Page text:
With an increasingly globalized world, one filled with ever-growing demand for vast quantities of goods from countries around the globe, shipping - and its costs - has begun to play an important role for many companies. In fact, inbound/outbound shipping costs ranked eighth among the site selection factors in Area Development's 2010 Corporate Survey, with an 84 percent importance rating. Factors such as rising fuel costs and distances from vendors, suppliers, and markets served are all playing a greater role in shipping-cost decision-making.
To be sure, the economic downturn also has had a significant effect on the shipping industry as a whole, impacting how these companies hire, serve their customers, and make money. Because companies are taking a critical look at their shipping costs, the shipping industry has been forced to do the same.
A New Focus on Costs
"When companies were making enough and selling enough, they weren't really focusing on the costs of shipping because price wasn't really as big a deal," says Jeff Tobin, general manager for Beverly, Massachusetts-based Extreme Packing Solutions. "Now that companies are not selling enough product, and they don't have that extra money, they are asking where they can save money."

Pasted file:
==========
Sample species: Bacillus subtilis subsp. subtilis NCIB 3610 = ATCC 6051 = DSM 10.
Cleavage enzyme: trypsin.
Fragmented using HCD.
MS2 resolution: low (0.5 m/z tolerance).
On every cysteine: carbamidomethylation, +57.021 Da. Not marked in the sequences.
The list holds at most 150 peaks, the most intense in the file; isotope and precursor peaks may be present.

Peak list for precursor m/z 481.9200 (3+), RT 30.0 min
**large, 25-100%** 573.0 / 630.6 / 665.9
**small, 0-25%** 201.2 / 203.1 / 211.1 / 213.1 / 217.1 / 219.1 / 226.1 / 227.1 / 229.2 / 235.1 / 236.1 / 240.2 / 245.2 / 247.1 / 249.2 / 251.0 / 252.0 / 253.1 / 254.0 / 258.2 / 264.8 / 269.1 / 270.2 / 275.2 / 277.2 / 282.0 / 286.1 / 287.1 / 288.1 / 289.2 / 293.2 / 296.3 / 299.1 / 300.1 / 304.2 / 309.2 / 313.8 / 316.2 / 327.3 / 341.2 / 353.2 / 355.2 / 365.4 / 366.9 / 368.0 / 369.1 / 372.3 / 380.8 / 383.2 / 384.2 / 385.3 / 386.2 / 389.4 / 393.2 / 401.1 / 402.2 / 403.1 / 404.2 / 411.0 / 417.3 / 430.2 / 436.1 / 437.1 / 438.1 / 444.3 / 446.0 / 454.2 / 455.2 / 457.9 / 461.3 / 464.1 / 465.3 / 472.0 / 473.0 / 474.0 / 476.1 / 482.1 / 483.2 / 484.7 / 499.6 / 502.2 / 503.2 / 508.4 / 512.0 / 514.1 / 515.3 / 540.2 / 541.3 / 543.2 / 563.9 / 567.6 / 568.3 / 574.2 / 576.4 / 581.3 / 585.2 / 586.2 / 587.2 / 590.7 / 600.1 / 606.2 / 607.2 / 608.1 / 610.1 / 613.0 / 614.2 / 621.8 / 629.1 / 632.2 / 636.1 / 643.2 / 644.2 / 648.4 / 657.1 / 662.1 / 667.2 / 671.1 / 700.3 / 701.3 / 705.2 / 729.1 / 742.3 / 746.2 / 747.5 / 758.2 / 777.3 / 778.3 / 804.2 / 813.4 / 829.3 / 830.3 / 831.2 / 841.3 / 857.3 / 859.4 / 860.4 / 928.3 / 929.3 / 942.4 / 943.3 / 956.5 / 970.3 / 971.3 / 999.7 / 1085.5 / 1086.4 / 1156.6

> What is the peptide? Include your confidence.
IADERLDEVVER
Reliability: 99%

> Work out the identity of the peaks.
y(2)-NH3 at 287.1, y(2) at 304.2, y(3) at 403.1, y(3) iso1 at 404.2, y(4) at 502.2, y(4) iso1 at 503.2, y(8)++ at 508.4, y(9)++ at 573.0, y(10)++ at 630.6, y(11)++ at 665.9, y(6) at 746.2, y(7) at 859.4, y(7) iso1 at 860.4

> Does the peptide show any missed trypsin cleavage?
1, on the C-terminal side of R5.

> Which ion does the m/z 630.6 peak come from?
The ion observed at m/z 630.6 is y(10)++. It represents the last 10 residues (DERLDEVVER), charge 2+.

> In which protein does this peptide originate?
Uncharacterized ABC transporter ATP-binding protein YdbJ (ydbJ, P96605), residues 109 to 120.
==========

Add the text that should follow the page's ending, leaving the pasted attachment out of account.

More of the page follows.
Money, in fact, has now replaced time on the scale of shipping importance, says Tobin. Whereas once a company might want something shipped overnight, paying almost whatever price the market would bear, Tobin says companies are now opting to ship things a little slower in order to shave a few bucks, or perhaps thousands of dollars, off the bill. "Instead of getting something to a customer in two days, they are putting it on the ground truck, which saves them money," he says.
In fact, shipping costs have become such a concern for many companies that the importance of time can fall by the wayside fairly quickly. "People will ask how much it costs to get something there overnight, and when we tell them the price, they say, `Well, I don't care when it gets there, what's the cheapest we can possibly do?'"
Grant Wickes, vice president of business development for Wasp Barcode Technologies, doesn't see this new emphasis on cost as such a bad thing. "The richness of profit margins is not going to return to where it was years and years ago; if there's one positive byproduct of the recession, it's the conscious focus on costs," he says. "Revenues are coming down or are flat, so one way to maintain profits it to be acutely aware of expenses."
Better Tracking Systems
Wasp Barcode specializes in barcode tracking software and solutions. And with new software technologies like these, it's now possible to carefully track shipments from the time they leave a company's warehouse to the time they reach a loading dock around the world. This allows companies to find the cheapest routes and best vehicles (air, rail, truck), all in an effort to keep costs down.